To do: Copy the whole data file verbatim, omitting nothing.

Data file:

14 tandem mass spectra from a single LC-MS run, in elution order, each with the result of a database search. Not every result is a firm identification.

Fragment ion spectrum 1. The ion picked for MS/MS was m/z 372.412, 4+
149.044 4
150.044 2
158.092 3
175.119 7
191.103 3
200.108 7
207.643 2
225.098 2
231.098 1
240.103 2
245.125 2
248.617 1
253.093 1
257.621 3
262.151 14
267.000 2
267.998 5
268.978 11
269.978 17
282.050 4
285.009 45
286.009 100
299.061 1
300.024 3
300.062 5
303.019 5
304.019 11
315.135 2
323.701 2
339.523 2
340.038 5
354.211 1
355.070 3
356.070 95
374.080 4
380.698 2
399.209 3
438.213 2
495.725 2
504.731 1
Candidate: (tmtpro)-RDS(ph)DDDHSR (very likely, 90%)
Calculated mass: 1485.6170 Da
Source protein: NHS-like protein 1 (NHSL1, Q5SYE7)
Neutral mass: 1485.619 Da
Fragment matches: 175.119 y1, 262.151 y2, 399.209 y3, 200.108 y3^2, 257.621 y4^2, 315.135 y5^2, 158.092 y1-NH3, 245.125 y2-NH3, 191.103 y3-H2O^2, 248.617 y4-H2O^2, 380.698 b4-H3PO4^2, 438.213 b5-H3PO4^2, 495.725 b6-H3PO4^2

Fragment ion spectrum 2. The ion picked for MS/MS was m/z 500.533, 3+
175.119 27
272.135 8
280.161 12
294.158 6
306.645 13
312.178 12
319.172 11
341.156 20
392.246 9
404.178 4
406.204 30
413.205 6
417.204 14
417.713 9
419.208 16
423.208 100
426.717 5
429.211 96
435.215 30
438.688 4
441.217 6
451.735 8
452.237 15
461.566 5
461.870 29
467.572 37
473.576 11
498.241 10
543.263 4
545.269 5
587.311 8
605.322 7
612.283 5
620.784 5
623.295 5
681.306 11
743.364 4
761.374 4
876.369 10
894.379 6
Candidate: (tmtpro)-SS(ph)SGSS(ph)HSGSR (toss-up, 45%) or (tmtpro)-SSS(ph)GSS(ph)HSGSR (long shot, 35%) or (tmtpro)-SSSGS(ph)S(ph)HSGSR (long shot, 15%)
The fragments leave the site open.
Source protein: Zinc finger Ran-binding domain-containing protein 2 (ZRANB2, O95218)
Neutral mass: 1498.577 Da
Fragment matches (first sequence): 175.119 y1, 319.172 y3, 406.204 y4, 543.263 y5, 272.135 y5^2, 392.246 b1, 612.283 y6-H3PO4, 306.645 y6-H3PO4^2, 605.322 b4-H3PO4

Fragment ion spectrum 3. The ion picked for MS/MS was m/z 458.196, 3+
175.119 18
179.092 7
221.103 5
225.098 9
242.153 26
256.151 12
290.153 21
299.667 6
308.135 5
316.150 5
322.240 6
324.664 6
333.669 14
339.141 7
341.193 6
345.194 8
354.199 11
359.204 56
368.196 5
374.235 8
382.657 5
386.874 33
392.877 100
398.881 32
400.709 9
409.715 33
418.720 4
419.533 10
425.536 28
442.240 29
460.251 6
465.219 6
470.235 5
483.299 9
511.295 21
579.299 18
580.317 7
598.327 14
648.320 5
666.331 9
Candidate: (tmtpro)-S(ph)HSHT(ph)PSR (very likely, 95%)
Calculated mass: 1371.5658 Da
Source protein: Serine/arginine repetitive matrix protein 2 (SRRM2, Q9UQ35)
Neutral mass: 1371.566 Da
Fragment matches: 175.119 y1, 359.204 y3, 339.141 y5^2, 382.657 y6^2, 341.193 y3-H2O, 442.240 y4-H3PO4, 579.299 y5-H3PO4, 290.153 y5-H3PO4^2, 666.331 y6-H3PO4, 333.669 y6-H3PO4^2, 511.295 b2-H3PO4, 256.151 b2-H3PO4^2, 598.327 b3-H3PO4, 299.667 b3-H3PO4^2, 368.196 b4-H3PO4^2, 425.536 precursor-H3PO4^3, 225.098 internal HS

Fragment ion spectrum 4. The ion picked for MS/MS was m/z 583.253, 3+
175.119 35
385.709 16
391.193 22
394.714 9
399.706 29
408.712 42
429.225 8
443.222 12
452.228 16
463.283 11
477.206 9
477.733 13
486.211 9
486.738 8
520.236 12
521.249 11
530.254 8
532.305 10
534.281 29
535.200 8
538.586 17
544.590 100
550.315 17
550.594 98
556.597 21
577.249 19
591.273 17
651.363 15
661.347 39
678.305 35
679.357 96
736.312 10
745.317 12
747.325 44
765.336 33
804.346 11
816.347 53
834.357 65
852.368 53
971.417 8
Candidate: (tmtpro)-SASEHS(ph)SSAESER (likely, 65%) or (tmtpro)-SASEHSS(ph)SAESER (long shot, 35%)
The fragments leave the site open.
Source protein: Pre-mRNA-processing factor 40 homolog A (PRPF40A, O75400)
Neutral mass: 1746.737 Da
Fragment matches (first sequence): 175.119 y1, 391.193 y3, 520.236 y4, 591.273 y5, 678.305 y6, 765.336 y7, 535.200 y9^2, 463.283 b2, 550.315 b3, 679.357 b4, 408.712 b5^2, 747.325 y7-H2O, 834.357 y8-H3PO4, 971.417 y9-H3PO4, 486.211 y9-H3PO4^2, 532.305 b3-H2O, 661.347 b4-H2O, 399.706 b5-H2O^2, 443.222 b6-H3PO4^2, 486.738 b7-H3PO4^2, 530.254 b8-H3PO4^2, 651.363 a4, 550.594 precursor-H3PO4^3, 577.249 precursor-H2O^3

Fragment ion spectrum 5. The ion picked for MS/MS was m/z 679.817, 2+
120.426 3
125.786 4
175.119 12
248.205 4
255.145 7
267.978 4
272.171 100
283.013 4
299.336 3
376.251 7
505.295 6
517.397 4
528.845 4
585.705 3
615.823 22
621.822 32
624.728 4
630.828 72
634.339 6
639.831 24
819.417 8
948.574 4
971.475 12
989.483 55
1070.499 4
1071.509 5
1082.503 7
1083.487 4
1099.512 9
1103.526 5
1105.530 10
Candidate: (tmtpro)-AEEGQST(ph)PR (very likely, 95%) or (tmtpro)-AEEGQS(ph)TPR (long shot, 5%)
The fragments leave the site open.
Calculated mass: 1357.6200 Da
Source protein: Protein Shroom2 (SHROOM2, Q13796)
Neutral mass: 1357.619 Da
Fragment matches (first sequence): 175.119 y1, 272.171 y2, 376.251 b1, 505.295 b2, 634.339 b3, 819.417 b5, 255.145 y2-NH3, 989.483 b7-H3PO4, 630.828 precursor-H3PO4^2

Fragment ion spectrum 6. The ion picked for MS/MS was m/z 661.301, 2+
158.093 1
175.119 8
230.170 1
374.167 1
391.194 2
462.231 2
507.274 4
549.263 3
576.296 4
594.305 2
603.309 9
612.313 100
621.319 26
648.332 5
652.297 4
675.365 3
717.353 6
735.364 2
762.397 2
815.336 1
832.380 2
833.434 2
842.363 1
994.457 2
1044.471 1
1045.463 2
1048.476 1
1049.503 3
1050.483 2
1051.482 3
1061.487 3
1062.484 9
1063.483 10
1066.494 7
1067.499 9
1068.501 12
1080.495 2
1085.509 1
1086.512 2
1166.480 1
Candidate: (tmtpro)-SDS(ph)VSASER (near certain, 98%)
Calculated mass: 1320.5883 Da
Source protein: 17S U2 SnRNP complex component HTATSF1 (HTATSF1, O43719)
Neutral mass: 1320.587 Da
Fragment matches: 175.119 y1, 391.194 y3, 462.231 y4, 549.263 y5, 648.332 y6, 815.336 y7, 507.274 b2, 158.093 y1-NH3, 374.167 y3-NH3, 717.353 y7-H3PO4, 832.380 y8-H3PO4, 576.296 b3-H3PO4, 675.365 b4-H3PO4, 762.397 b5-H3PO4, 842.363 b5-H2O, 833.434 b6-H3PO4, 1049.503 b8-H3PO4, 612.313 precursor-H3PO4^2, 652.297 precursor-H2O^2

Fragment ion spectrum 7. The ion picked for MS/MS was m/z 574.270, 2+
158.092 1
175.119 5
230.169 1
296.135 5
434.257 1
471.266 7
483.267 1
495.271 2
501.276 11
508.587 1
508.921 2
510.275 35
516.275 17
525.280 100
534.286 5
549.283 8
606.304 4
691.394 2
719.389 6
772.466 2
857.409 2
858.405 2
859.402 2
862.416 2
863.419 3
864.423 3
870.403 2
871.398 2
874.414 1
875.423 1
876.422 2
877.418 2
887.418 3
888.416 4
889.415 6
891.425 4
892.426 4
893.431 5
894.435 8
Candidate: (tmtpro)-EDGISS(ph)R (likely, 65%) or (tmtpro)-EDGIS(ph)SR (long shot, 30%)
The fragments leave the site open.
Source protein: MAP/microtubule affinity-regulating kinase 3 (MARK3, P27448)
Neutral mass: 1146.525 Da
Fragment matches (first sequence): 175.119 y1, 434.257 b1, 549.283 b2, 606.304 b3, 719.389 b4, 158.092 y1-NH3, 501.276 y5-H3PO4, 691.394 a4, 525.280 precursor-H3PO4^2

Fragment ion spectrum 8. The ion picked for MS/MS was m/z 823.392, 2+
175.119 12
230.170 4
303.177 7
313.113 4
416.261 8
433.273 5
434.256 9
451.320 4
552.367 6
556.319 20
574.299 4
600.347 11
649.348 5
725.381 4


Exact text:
14 tandem mass spectra from a single LC-MS run, in elution order, each with the result of a database search. Not every result is a firm identification.

Fragment ion spectrum 1. The ion picked for MS/MS was m/z 372.412, 4+
149.044 4
150.044 2
158.092 3
175.119 7
191.103 3
200.108 7
207.643 2
225.098 2
231.098 1
240.103 2
245.125 2
248.617 1
253.093 1
257.621 3
262.151 14
267.000 2
267.998 5
268.978 11
269.978 17
282.050 4
285.009 45
286.009 100
299.061 1
300.024 3
300.062 5
303.019 5
304.019 11
315.135 2
323.701 2
339.523 2
340.038 5
354.211 1
355.070 3
356.070 95
374.080 4
380.698 2
399.209 3
438.213 2
495.725 2
504.731 1
Candidate: (tmtpro)-RDS(ph)DDDHSR (very likely, 90%)
Calculated mass: 1485.6170 Da
Source protein: NHS-like protein 1 (NHSL1, Q5SYE7)
Neutral mass: 1485.619 Da
Fragment matches: 175.119 y1, 262.151 y2, 399.209 y3, 200.108 y3^2, 257.621 y4^2, 315.135 y5^2, 158.092 y1-NH3, 245.125 y2-NH3, 191.103 y3-H2O^2, 248.617 y4-H2O^2, 380.698 b4-H3PO4^2, 438.213 b5-H3PO4^2, 495.725 b6-H3PO4^2

Fragment ion spectrum 2. The ion picked for MS/MS was m/z 500.533, 3+
175.119 27
272.135 8
280.161 12
294.158 6
306.645 13
312.178 12
319.172 11
341.156 20
392.246 9
404.178 4
406.204 30
413.205 6
417.204 14
417.713 9
419.208 16
423.208 100
426.717 5
429.211 96
435.215 30
438.688 4
441.217 6
451.735 8
452.237 15
461.566 5
461.870 29
467.572 37
473.576 11
498.241 10
543.263 4
545.269 5
587.311 8
605.322 7
612.283 5
620.784 5
623.295 5
681.306 11
743.364 4
761.374 4
876.369 10
894.379 6
Candidate: (tmtpro)-SS(ph)SGSS(ph)HSGSR (toss-up, 45%) or (tmtpro)-SSS(ph)GSS(ph)HSGSR (long shot, 35%) or (tmtpro)-SSSGS(ph)S(ph)HSGSR (long shot, 15%)
The fragments leave the site open.
Source protein: Zinc finger Ran-binding domain-containing protein 2 (ZRANB2, O95218)
Neutral mass: 1498.577 Da
Fragment matches (first sequence): 175.119 y1, 319.172 y3, 406.204 y4, 543.263 y5, 272.135 y5^2, 392.246 b1, 612.283 y6-H3PO4, 306.645 y6-H3PO4^2, 605.322 b4-H3PO4

Fragment ion spectrum 3. The ion picked for MS/MS was m/z 458.196, 3+
175.119 18
179.092 7
221.103 5
225.098 9
242.153 26
256.151 12
290.153 21
299.667 6
308.135 5
316.150 5
322.240 6
324.664 6
333.669 14
339.141 7
341.193 6
345.194 8
354.199 11
359.204 56
368.196 5
374.235 8
382.657 5
386.874 33
392.877 100
398.881 32
400.709 9
409.715 33
418.720 4
419.533 10
425.536 28
442.240 29
460.251 6
465.219 6
470.235 5
483.299 9
511.295 21
579.299 18
580.317 7
598.327 14
648.320 5
666.331 9
Candidate: (tmtpro)-S(ph)HSHT(ph)PSR (very likely, 95%)
Calculated mass: 1371.5658 Da
Source protein: Serine/arginine repetitive matrix protein 2 (SRRM2, Q9UQ35)
Neutral mass: 1371.566 Da
Fragment matches: 175.119 y1, 359.204 y3, 339.141 y5^2, 382.657 y6^2, 341.193 y3-H2O, 442.240 y4-H3PO4, 579.299 y5-H3PO4, 290.153 y5-H3PO4^2, 666.331 y6-H3PO4, 333.669 y6-H3PO4^2, 511.295 b2-H3PO4, 256.151 b2-H3PO4^2, 598.327 b3-H3PO4, 299.667 b3-H3PO4^2, 368.196 b4-H3PO4^2, 425.536 precursor-H3PO4^3, 225.098 internal HS

Fragment ion spectrum 4. The ion picked for MS/MS was m/z 583.253, 3+
175.119 35
385.709 16
391.193 22
394.714 9
399.706 29
408.712 42
429.225 8
443.222 12
452.228 16
463.283 11
477.206 9
477.733 13
486.211 9
486.738 8
520.236 12
521.249 11
530.254 8
532.305 10
534.281 29
535.200 8
538.586 17
544.590 100
550.315 17
550.594 98
556.597 21
577.249 19
591.273 17
651.363 15
661.347 39
678.305 35
679.357 96
736.312 10
745.317 12
747.325 44
765.336 33
804.346 11
816.347 53
834.357 65
852.368 53
971.417 8
Candidate: (tmtpro)-SASEHS(ph)SSAESER (likely, 65%) or (tmtpro)-SASEHSS(ph)SAESER (long shot, 35%)
The fragments leave the site open.
Source protein: Pre-mRNA-processing factor 40 homolog A (PRPF40A, O75400)
Neutral mass: 1746.737 Da
Fragment matches (first sequence): 175.119 y1, 391.193 y3, 520.236 y4, 591.273 y5, 678.305 y6, 765.336 y7, 535.200 y9^2, 463.283 b2, 550.315 b3, 679.357 b4, 408.712 b5^2, 747.325 y7-H2O, 834.357 y8-H3PO4, 971.417 y9-H3PO4, 486.211 y9-H3PO4^2, 532.305 b3-H2O, 661.347 b4-H2O, 399.706 b5-H2O^2, 443.222 b6-H3PO4^2, 486.738 b7-H3PO4^2, 530.254 b8-H3PO4^2, 651.363 a4, 550.594 precursor-H3PO4^3, 577.249 precursor-H2O^3

Fragment ion spectrum 5. The ion picked for MS/MS was m/z 679.817, 2+
120.426 3
125.786 4
175.119 12
248.205 4
255.145 7
267.978 4
272.171 100
283.013 4
299.336 3
376.251 7
505.295 6
517.397 4
528.845 4
585.705 3
615.823 22
621.822 32
624.728 4
630.828 72
634.339 6
639.831 24
819.417 8
948.574 4
971.475 12
989.483 55
1070.499 4
1071.509 5
1082.503 7
1083.487 4
1099.512 9
1103.526 5
1105.530 10
Candidate: (tmtpro)-AEEGQST(ph)PR (very likely, 95%) or (tmtpro)-AEEGQS(ph)TPR (long shot, 5%)
The fragments leave the site open.
Calculated mass: 1357.6200 Da
Source protein: Protein Shroom2 (SHROOM2, Q13796)
Neutral mass: 1357.619 Da
Fragment matches (first sequence): 175.119 y1, 272.171 y2, 376.251 b1, 505.295 b2, 634.339 b3, 819.417 b5, 255.145 y2-NH3, 989.483 b7-H3PO4, 630.828 precursor-H3PO4^2

Fragment ion spectrum 6. The ion picked for MS/MS was m/z 661.301, 2+
158.093 1
175.119 8
230.170 1
374.167 1
391.194 2
462.231 2
507.274 4
549.263 3
576.296 4
594.305 2
603.309 9
612.313 100
621.319 26
648.332 5
652.297 4
675.365 3
717.353 6
735.364 2
762.397 2
815.336 1
832.380 2
833.434 2
842.363 1
994.457 2
1044.471 1
1045.463 2
1048.476 1
1049.503 3
1050.483 2
1051.482 3
1061.487 3
1062.484 9
1063.483 10
1066.494 7
1067.499 9
1068.501 12
1080.495 2
1085.509 1
1086.512 2
1166.480 1
Candidate: (tmtpro)-SDS(ph)VSASER (near certain, 98%)
Calculated mass: 1320.5883 Da
Source protein: 17S U2 SnRNP complex component HTATSF1 (HTATSF1, O43719)
Neutral mass: 1320.587 Da
Fragment matches: 175.119 y1, 391.194 y3, 462.231 y4, 549.263 y5, 648.332 y6, 815.336 y7, 507.274 b2, 158.093 y1-NH3, 374.167 y3-NH3, 717.353 y7-H3PO4, 832.380 y8-H3PO4, 576.296 b3-H3PO4, 675.365 b4-H3PO4, 762.397 b5-H3PO4, 842.363 b5-H2O, 833.434 b6-H3PO4, 1049.503 b8-H3PO4, 612.313 precursor-H3PO4^2, 652.297 precursor-H2O^2

Fragment ion spectrum 7. The ion picked for MS/MS was m/z 574.270, 2+
158.092 1
175.119 5
230.169 1
296.135 5
434.257 1
471.266 7
483.267 1
495.271 2
501.276 11
508.587 1
508.921 2
510.275 35
516.275 17
525.280 100
534.286 5
549.283 8
606.304 4
691.394 2
719.389 6
772.466 2
857.409 2
858.405 2
859.402 2
862.416 2
863.419 3
864.423 3
870.403 2
871.398 2
874.414 1
875.423 1
876.422 2
877.418 2
887.418 3
888.416 4
889.415 6
891.425 4
892.426 4
893.431 5
894.435 8
Candidate: (tmtpro)-EDGISS(ph)R (likely, 65%) or (tmtpro)-EDGIS(ph)SR (long shot, 30%)
The fragments leave the site open.
Source protein: MAP/microtubule affinity-regulating kinase 3 (MARK3, P27448)
Neutral mass: 1146.525 Da
Fragment matches (first sequence): 175.119 y1, 434.257 b1, 549.283 b2, 606.304 b3, 719.389 b4, 158.092 y1-NH3, 501.276 y5-H3PO4, 691.394 a4, 525.280 precursor-H3PO4^2

Fragment ion spectrum 8. The ion picked for MS/MS was m/z 823.392, 2+
175.119 12
230.170 4
303.177 7
313.113 4
416.261 8
433.273 5
434.256 9
451.320 4
552.367 6
556.319 20
574.299 4
600.347 11
649.348 5
725.381 4